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Biological inheritance is the process by which an offspring cell or organism acquires or becomes predisposed to characteristics of its parent cell or organism. Through inheritance, variations exhibited by individuals can accumulate and cause a species to evolve.
In general terms inheritance occurs as the outcome of three processes:
- Genetic or Mendelian inheritance results from DNA replication and cell division.
- Epigenetic inheritance results from, among other things, DNA modifications such as gene silencing.
- non-Mendelian inheritance includes inheritance based on cytoplasmic substituents, including mitochondria and chloroplasts.
More specifically a description of a mode of biological inheritance consists of three main categories:
- 1. Number of involved Loci
- 2. Involved Chromosomes
- -Autosomal - Loci are not situated on a sex chromosome
- -Gonosomal - Loci are situated on a sex chromosome
- -Mitochondrial - Loci are situated on the mitochondrial DNA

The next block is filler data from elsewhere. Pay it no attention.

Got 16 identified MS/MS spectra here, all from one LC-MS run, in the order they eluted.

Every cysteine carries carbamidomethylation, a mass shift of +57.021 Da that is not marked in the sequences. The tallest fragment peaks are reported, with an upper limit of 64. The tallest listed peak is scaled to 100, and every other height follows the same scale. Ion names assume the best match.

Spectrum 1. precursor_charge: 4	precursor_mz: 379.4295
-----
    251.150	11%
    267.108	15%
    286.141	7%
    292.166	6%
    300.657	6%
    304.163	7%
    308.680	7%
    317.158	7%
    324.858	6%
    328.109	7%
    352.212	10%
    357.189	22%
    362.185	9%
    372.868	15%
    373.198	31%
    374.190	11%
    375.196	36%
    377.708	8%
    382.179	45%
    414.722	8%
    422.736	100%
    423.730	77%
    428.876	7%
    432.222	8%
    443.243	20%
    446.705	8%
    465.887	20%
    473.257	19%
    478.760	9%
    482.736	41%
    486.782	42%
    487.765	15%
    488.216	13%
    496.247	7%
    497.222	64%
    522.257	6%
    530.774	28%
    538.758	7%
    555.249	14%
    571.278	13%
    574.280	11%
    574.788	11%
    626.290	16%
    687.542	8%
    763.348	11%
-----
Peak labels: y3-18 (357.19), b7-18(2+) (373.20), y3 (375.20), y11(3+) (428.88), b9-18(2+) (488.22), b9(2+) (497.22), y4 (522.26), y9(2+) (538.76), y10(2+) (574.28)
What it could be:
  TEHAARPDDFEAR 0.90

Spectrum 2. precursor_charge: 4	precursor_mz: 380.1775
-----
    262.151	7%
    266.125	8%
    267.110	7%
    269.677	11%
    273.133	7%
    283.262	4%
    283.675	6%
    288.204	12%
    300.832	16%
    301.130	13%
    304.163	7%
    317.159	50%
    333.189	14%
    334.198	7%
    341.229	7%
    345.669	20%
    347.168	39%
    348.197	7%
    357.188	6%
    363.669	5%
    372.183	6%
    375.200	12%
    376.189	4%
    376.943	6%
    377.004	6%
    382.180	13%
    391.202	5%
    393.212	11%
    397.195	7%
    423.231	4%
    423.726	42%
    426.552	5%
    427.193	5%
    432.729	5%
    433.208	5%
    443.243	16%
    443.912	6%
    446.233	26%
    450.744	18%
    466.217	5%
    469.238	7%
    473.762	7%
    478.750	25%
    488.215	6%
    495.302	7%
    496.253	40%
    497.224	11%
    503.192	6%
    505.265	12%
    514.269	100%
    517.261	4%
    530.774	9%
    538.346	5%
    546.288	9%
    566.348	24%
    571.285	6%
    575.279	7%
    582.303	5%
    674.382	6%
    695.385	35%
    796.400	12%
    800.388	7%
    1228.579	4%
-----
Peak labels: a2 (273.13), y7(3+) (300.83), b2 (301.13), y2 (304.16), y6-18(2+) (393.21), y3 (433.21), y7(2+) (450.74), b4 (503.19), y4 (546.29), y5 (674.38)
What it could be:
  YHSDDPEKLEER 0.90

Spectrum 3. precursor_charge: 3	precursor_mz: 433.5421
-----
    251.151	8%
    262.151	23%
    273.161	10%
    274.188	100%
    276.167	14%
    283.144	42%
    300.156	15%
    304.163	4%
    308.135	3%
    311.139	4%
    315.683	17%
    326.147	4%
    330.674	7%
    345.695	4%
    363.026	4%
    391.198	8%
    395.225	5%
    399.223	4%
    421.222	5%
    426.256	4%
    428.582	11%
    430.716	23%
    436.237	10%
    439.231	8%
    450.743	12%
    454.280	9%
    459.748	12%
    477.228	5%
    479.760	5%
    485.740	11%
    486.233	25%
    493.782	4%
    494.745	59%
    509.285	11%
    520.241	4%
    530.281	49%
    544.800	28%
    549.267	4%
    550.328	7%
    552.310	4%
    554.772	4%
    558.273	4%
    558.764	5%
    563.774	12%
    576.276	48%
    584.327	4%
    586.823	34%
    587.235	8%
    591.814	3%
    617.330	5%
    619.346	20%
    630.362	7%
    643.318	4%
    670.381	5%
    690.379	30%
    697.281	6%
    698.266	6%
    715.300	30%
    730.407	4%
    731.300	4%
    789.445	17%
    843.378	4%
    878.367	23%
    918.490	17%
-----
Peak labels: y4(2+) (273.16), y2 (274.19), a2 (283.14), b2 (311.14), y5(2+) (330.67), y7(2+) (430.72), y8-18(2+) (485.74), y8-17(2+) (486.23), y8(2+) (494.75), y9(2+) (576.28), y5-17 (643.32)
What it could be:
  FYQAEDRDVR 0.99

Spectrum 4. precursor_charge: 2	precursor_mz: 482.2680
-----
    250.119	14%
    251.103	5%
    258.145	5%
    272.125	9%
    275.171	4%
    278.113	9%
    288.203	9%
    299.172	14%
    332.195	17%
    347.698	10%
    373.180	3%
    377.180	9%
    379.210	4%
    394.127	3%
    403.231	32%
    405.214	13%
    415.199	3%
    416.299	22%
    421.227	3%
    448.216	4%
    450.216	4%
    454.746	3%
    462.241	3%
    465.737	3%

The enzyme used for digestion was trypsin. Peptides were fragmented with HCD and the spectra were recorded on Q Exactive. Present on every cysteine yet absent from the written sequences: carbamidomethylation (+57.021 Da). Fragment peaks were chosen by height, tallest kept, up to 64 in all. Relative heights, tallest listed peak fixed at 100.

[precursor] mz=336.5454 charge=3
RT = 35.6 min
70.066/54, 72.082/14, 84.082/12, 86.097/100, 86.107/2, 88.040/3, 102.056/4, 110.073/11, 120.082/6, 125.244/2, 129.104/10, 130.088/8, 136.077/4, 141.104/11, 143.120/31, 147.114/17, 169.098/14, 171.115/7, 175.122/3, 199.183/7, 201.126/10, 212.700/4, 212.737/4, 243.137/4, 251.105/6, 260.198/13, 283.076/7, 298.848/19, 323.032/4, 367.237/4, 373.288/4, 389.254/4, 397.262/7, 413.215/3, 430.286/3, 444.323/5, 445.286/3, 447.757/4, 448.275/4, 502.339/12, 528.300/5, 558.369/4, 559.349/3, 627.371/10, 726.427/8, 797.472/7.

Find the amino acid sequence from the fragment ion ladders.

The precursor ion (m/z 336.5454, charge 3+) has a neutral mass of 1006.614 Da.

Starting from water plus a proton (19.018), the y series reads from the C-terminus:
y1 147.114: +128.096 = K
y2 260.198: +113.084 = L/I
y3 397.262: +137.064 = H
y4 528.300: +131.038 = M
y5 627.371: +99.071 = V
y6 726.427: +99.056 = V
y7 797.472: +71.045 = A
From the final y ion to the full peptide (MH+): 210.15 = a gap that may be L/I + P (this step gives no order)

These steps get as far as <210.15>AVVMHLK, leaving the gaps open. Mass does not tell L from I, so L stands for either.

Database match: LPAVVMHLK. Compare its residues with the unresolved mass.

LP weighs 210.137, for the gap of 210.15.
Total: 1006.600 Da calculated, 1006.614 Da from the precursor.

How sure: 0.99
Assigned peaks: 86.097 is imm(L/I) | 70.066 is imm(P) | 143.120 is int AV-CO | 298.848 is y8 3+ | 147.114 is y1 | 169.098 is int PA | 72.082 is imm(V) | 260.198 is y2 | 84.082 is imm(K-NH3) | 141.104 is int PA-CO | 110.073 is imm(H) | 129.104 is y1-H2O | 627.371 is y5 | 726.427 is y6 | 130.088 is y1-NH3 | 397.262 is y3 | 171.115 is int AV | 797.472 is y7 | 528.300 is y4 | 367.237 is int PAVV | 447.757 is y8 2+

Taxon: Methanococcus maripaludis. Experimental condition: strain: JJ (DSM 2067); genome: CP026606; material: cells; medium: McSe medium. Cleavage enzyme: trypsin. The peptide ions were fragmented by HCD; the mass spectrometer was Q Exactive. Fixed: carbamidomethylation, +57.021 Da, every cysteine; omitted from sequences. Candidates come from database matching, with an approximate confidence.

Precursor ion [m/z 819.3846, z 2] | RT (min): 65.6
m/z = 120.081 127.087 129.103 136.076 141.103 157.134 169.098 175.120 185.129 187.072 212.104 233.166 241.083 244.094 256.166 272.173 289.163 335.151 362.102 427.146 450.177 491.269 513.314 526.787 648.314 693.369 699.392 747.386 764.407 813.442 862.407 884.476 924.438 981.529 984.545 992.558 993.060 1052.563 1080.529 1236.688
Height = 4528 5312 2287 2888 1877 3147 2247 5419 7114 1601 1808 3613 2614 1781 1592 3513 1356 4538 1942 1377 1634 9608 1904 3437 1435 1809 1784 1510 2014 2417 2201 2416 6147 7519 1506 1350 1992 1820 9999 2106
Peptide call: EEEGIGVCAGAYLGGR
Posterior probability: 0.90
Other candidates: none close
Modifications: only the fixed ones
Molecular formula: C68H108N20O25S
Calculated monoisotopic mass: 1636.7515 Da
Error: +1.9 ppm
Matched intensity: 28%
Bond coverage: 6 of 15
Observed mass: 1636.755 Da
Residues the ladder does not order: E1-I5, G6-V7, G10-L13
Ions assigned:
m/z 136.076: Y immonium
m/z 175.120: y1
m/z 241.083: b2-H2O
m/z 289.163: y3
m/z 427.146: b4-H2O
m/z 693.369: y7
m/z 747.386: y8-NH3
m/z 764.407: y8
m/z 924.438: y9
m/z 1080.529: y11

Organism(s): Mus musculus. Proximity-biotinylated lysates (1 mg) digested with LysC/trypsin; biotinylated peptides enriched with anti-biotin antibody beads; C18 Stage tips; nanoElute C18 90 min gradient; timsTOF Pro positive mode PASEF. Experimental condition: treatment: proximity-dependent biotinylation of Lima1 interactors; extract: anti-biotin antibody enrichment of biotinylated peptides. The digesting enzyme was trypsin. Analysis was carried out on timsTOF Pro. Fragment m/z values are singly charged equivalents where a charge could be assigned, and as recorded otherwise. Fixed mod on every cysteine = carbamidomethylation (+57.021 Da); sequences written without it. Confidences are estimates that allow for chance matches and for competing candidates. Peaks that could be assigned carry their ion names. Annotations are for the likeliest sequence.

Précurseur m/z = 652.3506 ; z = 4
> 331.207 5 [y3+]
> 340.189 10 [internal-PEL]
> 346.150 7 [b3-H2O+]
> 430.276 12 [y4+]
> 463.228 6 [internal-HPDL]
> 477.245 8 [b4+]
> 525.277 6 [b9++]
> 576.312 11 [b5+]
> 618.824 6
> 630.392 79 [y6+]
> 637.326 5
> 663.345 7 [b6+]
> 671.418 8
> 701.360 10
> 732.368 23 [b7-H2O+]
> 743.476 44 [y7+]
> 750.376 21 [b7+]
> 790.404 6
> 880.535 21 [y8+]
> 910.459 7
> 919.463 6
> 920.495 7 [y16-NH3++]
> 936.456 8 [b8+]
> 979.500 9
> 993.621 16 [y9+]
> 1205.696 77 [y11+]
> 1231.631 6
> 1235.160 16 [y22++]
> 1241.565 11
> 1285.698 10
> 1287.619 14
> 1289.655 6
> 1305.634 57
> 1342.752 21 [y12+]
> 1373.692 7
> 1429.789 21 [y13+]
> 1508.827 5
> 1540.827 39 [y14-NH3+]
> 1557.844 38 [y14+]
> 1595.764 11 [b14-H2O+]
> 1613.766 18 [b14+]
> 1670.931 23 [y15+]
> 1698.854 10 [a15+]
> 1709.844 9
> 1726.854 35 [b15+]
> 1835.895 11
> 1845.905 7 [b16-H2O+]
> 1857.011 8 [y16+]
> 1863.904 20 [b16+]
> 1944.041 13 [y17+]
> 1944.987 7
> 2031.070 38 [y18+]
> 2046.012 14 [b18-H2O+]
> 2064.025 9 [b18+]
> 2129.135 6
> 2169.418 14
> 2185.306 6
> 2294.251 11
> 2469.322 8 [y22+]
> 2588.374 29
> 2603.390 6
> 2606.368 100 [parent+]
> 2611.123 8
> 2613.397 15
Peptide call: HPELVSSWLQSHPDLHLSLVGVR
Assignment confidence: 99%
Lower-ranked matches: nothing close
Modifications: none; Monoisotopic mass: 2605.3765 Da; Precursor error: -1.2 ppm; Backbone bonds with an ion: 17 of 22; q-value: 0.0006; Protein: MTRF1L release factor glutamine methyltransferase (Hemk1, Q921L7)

These three categories are part of every exact description of a mode of inheritance in the above order. Additionally, more specifications may be added as follows:
- Coincidental and environmental interactions
- -Incomplete (percentual number)
- -Heritability (in polygenetic and sometimes also in oligogenetic modes of inheritance)
- -Maternal or paternal imprinting phenomena (also see epigenetics)
- Gender interactions
- -Sex-linked inheritance (Gonosomal Loci)
- -Sex-limited phenotype expression (e.g. Cryptorchism)
- -Inheritance through the maternal line (in case of Mitochondrial DNA loci)
- -Inheritance through the paternal line (in case of Y-chromosomal loci)
- -Epistasis with other Loci (e.g. overdominance)
- -Gene coupling with other Loci (also see Crossing over)
- -Homozygotous lethal factors
- -Semi-lethal factors
Determination and description of a mode of inheritance is primarily achieved through statistical analysis of pedigree data. In case the involved loci are known, methods of molecular genetics can also be employed.
Literature[edit | edit source]
Ruvinsky and Sampson (2001) The Genetics of the Dog; CABI Publishing, Wallingford/New York.
Srb, Owen and Edgar (1965) General Genetics; Freeman & Company, San Francisco.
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